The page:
Steroids use doesn't influence judges' sentencing
Anabolic steroids users on trial for violent crimes shouldn't think that the judge will consider their habit a mitigating factor that will reduce their sentence. The Australian behavioural scientist Matthew Dunn discovered this when he looked at six trials against steroids users.
In his publication, which appeared recently in Performance Enhancement & Health, Dunn analysed six court cases that took place in the period 2003-2013. Dunn got his legal data from public databases.
All the trials had taken place in the Australian state of Victoria. The offenders were on trial for "assault(1), intentionally causing injury (2), stalking(1), homicide(2), incest(1), theft(1), arson(1) and robbery(1)" and were all anabolic steroids users.
Dunn found no evidence that steroids use was a factor in the heaviness of the judges' sentencing. Sentences were neither lighter nor heavier as a result of the defendants' steroids habit.
The same was the case for a defendant who did not have total control over his actions as a result of a psychiatric disorder, even though the court thought that excessive steroids use had worsened the man's disorder. This made no difference to the sentence the man got.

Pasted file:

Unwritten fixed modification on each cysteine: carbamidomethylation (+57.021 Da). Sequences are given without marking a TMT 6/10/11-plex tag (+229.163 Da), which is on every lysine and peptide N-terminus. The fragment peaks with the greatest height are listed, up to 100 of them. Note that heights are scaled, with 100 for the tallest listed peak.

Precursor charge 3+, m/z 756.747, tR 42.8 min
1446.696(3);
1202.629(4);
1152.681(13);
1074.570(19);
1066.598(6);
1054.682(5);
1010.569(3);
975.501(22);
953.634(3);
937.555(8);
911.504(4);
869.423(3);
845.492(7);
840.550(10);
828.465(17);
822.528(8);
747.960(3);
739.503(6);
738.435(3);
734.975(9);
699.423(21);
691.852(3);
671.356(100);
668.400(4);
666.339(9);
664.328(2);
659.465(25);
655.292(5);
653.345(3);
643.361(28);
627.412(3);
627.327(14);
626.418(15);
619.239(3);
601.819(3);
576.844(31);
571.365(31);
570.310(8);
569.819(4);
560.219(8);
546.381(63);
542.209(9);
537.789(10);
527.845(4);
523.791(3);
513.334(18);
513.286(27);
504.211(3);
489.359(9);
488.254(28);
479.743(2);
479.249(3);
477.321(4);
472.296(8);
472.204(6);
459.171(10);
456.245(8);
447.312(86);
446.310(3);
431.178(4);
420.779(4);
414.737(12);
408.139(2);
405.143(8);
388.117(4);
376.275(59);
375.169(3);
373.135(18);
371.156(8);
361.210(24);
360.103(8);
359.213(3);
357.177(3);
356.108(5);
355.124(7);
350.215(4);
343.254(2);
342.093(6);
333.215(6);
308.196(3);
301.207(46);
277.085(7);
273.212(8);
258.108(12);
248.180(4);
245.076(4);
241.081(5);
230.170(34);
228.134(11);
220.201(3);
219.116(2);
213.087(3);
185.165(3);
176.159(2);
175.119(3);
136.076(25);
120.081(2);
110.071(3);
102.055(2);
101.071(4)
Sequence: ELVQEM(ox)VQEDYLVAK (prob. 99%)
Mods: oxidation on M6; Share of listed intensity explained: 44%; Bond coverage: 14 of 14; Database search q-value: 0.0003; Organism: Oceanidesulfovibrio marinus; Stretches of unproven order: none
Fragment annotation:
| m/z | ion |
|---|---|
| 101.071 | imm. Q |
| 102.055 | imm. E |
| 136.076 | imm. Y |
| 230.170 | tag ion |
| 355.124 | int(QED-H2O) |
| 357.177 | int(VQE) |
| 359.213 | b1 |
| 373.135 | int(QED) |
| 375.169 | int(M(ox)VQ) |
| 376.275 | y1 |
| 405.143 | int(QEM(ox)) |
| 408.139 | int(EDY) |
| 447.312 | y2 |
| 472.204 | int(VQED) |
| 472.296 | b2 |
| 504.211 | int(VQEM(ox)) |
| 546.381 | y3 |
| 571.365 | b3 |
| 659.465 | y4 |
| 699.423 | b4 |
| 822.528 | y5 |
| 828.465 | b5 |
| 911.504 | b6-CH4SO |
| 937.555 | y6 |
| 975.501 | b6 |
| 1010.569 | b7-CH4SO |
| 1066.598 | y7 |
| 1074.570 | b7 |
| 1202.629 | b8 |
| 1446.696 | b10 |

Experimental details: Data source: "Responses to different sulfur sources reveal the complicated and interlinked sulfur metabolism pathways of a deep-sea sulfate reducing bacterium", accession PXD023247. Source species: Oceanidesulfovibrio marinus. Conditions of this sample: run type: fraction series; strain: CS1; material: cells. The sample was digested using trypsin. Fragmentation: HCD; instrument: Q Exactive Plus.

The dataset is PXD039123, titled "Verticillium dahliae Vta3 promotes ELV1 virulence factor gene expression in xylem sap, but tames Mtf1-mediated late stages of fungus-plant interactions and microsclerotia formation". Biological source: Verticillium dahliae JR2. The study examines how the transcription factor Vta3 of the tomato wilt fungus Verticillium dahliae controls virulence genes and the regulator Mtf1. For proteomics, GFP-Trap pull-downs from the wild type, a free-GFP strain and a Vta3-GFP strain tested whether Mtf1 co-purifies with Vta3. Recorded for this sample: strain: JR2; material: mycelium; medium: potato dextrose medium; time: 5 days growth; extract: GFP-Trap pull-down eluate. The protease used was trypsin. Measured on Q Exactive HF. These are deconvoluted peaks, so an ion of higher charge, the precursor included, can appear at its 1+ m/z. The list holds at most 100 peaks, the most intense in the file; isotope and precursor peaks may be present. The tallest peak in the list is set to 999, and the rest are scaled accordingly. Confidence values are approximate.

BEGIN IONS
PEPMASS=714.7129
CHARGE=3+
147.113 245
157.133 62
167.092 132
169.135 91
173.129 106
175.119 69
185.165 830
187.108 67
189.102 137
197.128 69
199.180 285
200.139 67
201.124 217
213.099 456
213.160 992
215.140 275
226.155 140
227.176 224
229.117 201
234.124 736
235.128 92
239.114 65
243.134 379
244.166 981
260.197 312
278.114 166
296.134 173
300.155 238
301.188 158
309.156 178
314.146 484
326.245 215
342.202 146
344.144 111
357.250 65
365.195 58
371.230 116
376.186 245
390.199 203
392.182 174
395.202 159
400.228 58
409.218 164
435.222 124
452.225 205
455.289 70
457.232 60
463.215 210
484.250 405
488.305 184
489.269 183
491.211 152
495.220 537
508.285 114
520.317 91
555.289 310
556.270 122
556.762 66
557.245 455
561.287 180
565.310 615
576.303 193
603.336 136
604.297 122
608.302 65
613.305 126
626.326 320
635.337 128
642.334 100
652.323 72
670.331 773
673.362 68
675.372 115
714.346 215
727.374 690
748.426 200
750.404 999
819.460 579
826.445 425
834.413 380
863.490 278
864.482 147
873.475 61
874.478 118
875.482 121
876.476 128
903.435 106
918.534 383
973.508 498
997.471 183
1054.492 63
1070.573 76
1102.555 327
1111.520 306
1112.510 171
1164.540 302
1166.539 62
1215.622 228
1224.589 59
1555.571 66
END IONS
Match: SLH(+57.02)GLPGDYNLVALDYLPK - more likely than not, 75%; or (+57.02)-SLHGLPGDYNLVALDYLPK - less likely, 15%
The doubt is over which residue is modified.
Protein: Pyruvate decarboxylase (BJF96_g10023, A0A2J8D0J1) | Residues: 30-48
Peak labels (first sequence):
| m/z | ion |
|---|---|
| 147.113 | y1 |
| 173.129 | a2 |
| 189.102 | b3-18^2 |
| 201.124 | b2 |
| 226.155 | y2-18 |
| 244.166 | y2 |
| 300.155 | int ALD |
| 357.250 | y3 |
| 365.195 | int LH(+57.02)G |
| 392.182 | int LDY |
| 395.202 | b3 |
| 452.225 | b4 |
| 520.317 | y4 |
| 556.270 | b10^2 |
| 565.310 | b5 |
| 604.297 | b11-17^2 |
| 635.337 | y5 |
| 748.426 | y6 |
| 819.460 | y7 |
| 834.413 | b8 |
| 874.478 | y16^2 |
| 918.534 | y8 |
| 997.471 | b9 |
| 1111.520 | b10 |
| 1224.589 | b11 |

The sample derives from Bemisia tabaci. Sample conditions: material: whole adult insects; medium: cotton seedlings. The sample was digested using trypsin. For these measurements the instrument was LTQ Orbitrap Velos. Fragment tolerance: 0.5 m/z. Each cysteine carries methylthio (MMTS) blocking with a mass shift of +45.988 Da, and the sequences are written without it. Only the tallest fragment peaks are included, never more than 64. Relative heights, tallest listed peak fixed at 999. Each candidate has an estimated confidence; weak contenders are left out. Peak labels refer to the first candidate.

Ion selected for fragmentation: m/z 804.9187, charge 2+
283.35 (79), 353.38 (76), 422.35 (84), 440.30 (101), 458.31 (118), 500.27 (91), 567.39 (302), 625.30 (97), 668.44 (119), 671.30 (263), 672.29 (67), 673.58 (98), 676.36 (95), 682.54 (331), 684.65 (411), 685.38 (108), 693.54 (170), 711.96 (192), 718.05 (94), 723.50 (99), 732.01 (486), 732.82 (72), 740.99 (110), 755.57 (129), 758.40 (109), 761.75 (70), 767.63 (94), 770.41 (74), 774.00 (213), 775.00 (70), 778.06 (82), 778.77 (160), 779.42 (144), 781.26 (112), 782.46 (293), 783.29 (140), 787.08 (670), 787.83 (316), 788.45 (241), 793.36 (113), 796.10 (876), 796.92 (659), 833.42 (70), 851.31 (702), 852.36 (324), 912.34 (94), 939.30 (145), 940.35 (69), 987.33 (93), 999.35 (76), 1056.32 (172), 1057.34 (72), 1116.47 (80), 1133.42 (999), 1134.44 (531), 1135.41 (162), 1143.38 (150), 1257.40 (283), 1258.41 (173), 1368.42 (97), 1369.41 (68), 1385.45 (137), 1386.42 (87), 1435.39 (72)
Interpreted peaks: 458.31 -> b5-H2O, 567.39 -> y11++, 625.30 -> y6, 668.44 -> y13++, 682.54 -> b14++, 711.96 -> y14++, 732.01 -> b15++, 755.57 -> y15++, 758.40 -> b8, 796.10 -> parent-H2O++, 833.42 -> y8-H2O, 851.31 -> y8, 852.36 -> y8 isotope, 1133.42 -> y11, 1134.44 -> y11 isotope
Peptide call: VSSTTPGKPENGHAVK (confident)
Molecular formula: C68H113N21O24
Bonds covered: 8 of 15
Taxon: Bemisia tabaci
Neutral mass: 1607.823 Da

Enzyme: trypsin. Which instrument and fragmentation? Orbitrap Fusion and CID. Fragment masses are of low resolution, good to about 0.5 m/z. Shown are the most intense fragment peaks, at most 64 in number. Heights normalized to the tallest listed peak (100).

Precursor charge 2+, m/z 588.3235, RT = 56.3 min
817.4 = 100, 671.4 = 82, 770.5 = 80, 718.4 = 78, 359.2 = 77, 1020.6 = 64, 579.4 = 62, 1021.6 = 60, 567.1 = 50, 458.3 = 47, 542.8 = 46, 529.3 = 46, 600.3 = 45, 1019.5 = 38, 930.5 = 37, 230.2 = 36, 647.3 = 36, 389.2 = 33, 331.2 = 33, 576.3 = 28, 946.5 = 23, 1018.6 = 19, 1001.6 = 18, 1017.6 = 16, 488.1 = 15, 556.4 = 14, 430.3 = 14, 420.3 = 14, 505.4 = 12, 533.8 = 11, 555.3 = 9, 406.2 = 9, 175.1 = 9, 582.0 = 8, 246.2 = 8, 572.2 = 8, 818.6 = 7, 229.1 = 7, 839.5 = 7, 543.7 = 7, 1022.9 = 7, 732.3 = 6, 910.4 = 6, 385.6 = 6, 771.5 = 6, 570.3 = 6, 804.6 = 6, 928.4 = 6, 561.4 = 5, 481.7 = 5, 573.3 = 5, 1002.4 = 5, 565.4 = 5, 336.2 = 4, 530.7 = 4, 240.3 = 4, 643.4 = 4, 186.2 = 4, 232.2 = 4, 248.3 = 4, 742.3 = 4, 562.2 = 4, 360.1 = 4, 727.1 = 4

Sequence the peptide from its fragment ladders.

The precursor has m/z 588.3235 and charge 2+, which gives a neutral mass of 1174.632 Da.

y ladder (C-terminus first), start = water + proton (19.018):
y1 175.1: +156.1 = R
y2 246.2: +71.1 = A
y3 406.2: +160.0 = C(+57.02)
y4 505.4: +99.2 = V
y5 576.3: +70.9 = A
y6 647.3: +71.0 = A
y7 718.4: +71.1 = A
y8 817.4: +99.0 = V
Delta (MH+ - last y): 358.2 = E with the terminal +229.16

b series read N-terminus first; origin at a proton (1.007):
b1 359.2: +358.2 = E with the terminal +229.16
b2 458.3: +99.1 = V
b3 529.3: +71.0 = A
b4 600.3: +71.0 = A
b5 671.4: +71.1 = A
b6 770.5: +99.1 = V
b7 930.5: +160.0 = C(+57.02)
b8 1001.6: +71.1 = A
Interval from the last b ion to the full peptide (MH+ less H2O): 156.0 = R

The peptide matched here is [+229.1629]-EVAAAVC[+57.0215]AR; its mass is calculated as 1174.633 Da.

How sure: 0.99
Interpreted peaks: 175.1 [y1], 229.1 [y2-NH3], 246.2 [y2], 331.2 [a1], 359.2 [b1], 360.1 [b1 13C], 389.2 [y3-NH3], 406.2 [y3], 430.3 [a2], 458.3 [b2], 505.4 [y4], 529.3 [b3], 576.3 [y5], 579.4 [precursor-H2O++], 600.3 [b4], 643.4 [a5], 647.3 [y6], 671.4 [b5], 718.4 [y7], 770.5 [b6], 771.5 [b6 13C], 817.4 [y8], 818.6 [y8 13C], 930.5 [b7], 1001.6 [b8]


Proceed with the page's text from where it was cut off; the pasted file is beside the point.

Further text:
In two cases the defendants also used other substances, such as alcohol, marijuana and amphetamine. It appears that the judges did take the effect of these drugs into account in their sentencing.
Dunn observed that it may not be possible to extrapolate the results of his study to other regions. In another Australian state, New South Wales, there have been many reports in the media in recent years about the relationship between violence and steroids use. It would be interesting to look at how judges regard steroids use in that state.
Performance Enhancement & Health 5 (2016) 31-3.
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